If you see a bat signal, or rather a laughing cat signal, hovering in the sky over Gotham City, San Francisco or New York this Thursday night, it won’t just be a sign that the new Batman flick has opened. It will be a sign that the Internet Defense League has come to save the world – or at least the online part of it.
That’s when the IDL, a grassroots group, plans to pick up where the successful crowdsourced campaigns against SOPA (Stop Online Piracy Act) and PIPA (Protect Intellectual Property Act) left off.
In those landmark protests, numerous websites and activists held rallies offline and mobilized online to take parts of the internet dark for a day in order to defeat self-serving bills backed by Hollywood companies and their lobbyists that sought to make core changes to internet infrastructure under the guise of fighting copyright infringement.
Now the Internet Defense League hopes to leverage that people power against future threats by enlisting website owners, activist groups and others to organize now in order to respond quickly when the next attack on internet freedom arises.
“This is something that’s been percolating around with a lot of people post-SOPA. What could we do to get more organized if another threat were on the horizon?” said Rainey Reitman, activism director for the Electronic Frontier Foundation and a member of the IDL’s steering committee.
The idea for the League originated with Holmes Wilson, a co-founder of the activist group Fight for the Future, and colleague Tiffiniy Cheng. They approached the EFF to get support, and since then Mozilla has joined up, as has Public Knowledge and Reddit. The group also received early help from volunteer developers, including employees of Cloudflare.
“When we organized the American Censorship Day in November, we were able to reach many more people than if we got all of the tech non-governmental organizations involved,” says Wilson. “[That’s] what allowed us to defeat a bill like SOPA that had such tremendous lobbying effort behind it. Now the Internet Defense League is our tiny organization’s attempt to bootstrap something bigger, something that should’ve started long ago…. When the interests of users, small startups, and established companies align as they did against SOPA, there is no excuse for us to lose a policy battle.”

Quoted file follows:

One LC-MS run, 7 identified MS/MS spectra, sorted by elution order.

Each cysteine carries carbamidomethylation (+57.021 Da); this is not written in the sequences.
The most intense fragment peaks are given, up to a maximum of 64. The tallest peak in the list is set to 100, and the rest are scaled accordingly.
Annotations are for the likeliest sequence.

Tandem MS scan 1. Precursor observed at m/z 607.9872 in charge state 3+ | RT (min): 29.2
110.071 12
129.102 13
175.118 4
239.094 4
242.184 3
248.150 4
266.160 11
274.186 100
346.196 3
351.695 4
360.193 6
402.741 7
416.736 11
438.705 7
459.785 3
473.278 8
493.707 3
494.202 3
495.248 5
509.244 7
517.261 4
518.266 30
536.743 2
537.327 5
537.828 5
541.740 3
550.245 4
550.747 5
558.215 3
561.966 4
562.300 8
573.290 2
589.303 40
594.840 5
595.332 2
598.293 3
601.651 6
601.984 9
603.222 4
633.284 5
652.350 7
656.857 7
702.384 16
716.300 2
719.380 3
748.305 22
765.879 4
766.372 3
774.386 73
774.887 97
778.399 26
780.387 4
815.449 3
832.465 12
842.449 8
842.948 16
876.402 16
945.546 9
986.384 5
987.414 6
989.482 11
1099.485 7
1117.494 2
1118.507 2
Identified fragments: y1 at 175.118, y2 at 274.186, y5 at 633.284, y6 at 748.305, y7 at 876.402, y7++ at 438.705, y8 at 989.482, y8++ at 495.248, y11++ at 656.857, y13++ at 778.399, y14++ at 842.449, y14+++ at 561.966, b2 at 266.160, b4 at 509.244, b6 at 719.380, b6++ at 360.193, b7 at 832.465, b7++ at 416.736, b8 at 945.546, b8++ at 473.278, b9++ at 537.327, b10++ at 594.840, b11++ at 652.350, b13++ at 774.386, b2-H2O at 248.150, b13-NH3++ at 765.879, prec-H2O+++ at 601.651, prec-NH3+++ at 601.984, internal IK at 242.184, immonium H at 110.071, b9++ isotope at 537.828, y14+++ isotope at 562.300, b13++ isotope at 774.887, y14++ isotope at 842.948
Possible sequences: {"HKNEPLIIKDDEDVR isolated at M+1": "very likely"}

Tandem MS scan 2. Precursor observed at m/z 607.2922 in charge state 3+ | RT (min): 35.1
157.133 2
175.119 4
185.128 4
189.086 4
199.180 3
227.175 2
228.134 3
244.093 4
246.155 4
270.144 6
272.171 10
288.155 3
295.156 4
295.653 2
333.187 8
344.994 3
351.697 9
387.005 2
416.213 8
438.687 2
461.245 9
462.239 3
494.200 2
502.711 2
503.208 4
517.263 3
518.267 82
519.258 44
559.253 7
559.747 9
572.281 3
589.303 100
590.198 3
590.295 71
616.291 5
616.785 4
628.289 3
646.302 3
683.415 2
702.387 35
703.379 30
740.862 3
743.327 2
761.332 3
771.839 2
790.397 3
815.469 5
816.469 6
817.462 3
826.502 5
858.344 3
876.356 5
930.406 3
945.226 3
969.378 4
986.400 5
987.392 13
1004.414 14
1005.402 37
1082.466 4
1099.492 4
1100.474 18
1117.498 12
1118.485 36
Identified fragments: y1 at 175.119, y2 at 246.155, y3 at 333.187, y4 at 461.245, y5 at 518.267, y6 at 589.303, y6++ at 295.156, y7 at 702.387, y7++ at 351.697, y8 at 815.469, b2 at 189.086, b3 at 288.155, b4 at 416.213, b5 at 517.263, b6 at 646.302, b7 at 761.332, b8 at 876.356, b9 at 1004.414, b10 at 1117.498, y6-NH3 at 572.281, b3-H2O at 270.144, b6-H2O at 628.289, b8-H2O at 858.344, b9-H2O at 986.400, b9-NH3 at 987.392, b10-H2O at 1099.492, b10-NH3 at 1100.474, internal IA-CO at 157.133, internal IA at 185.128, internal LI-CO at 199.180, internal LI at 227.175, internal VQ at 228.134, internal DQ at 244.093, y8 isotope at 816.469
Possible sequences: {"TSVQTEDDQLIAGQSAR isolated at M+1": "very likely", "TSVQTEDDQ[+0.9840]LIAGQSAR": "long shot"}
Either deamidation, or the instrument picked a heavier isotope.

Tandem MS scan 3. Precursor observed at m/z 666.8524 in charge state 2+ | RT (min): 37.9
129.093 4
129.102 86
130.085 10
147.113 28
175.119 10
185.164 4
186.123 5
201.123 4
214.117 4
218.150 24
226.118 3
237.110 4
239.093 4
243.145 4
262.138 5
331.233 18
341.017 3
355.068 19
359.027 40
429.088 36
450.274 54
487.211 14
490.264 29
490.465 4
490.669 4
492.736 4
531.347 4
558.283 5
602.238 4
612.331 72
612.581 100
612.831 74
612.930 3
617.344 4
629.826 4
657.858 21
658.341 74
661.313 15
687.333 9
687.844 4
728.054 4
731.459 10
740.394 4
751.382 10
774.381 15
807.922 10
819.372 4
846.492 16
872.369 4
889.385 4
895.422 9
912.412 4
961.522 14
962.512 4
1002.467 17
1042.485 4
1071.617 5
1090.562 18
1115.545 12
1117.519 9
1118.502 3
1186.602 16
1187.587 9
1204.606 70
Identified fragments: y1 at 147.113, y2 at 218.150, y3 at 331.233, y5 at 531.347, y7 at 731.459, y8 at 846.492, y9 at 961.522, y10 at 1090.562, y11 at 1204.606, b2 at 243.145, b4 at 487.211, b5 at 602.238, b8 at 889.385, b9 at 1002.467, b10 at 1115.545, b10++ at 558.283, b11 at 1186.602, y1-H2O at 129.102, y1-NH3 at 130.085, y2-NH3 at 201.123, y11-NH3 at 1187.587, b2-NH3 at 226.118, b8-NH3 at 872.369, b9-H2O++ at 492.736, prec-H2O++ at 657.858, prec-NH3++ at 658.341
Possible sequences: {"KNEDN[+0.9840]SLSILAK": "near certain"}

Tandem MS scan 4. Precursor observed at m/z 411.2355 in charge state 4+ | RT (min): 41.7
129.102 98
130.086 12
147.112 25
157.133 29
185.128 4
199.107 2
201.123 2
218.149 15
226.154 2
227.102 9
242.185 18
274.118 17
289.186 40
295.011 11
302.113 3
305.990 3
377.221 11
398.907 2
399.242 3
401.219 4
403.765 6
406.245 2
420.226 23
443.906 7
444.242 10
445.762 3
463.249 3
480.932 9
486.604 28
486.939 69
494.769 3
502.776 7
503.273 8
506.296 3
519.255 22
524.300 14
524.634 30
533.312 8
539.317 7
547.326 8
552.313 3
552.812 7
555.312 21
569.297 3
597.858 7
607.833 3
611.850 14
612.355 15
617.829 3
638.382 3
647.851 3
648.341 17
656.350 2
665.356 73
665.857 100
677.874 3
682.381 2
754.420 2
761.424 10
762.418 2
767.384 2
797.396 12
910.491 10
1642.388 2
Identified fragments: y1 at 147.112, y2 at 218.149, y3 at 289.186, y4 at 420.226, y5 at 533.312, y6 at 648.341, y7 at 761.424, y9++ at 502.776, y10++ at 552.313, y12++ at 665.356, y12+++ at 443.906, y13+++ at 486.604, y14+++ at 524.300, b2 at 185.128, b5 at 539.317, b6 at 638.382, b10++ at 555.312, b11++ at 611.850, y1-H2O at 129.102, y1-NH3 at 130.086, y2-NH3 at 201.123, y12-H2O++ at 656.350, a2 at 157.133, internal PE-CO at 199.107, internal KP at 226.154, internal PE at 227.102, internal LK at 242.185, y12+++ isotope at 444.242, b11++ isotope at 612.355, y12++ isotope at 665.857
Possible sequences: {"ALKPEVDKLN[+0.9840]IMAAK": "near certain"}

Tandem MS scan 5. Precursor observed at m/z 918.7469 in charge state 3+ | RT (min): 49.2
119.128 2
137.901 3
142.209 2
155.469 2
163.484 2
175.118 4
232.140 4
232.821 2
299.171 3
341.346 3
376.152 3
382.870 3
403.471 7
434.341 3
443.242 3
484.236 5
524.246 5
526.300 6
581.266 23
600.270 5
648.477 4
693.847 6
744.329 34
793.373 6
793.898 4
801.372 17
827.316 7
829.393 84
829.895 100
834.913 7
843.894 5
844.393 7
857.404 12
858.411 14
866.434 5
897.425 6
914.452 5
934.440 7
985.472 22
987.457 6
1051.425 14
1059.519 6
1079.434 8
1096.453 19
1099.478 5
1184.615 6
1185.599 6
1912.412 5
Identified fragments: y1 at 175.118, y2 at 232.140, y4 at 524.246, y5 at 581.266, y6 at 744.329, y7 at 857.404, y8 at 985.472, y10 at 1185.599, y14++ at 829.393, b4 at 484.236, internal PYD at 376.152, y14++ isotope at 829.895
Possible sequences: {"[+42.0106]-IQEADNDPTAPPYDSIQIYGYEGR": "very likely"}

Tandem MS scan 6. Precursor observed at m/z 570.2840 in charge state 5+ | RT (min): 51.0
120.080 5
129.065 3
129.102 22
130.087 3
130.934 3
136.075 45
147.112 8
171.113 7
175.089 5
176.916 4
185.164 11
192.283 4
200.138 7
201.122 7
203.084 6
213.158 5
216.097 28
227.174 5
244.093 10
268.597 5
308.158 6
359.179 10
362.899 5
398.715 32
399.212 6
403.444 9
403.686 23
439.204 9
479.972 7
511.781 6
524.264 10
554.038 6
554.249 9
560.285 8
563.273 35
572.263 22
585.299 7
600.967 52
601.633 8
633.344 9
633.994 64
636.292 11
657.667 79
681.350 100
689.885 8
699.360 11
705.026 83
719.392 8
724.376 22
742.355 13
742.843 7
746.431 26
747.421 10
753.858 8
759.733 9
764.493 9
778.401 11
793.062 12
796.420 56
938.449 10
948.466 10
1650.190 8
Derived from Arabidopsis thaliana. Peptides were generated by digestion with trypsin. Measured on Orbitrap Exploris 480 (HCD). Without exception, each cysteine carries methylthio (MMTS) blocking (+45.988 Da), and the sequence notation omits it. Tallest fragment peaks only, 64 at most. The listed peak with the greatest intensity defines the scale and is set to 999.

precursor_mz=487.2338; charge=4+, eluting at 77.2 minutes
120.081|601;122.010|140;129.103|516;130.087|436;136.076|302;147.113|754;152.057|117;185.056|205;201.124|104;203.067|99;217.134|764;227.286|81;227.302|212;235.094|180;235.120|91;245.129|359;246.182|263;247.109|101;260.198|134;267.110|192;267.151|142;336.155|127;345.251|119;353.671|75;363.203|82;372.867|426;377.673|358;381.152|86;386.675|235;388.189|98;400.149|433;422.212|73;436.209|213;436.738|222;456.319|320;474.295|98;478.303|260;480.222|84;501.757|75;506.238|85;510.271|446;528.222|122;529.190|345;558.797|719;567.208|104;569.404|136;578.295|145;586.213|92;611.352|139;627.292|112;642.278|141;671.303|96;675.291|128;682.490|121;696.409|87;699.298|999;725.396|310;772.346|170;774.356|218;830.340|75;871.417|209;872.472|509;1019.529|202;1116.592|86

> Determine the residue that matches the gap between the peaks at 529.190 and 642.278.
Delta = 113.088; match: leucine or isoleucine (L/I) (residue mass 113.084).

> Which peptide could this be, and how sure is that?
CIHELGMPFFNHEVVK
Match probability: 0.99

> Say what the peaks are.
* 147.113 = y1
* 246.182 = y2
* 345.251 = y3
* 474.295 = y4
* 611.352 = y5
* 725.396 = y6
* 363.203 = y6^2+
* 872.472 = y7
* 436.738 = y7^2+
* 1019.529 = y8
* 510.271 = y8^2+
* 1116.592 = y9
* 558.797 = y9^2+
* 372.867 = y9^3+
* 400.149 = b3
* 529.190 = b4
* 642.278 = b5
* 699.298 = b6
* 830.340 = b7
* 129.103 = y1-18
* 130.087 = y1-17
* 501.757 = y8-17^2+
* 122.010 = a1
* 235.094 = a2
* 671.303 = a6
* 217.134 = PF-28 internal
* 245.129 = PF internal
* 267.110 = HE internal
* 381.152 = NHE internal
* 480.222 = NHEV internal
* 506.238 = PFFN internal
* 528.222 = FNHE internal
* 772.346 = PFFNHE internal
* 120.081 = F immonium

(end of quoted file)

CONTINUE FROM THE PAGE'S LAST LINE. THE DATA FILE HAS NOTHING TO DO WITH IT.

Reddit co-founder Alexis Ohanian, who is also on the steering committee, said the fight for internet freedom is something that everyone can get behind, whether they’re liberal activists or Tea Party patriots.
“This is such a non-partisan issue,” he says. “Regardless of your political stripe, you have to concede that the open internet is a good thing for the country. The nice thing about SOPA and PIPA was that Moveon.org was there right next to the Tea Party. It was pretty much Everyone vs. the entertainment industry.”
Whether someone has control over a single YouTube page or a monster community site like Reddit, they’ll be able to participate in whatever way suits them best, he says.
“At a moment of notice, this kind of digital bat signal will go up in the air and you’ll get notified and have the opportunity to take action however you see fit on your site,” Ohanian says. “It could be a slew of buttons that give links to whatever we’re doing, a call to action to sign a petition, or a couple of lines of code that you put on your site that allows someone to call their senator. It will be up to the web owner to decide…. We’re trying to encourage as much from the bottom up, because that’s how the internet works.”
The group will formally launch midnight Thursday to coincide with the opening of the latest Batman movie The Dark Knight Rises, piggybacking on the very Hollywood machine that spawned the League.
The plan is to host parties in San Francisco, New York, Washington, D.C., London and Ulaar-bataar, Mongolia, and raise money to fund “cat signal” spotlights to shine over party cities that night.
The group’s name and excessive Batman metaphors were born out of the many “heroic ways” in which people stepped up to kill the copyright bills.
“The idea is that everyday people are turning into heroes for the internet,” said Reitman, and are beginning to see that they “are responsible for safeguarding our online Gotham.”
After SOPA was defeated, Wilson says, the idea for having a “bat signal for the internet” was kicked around a lot in forums.
“While the Internet Defense League idea was brewing, people started calling it ‘a bat signal for the internet,’ and we ran with it,” he says. “Except that if the internet has a mascot, it’s definitely a cat, not a bat.”
Hence the lolcat spotlights.
As the group gets organized, it’s still unclear who exactly will play the coveted role of Commissioner Gordon and get to flash the cat signal to call in the superheroes when the time is right. Also unclear are the exact parameters for determining when an outrage against open-net principles deserves superhero action as opposed to simply an impassioned Tweet campaign and biting blog posts.
Reitman notes that given the fact that “we are constantly bombarded by internet threats,” one of the major challenges for the group is going to be “to not abuse the bat signal.”
Another one will be to not abuse the Batman references.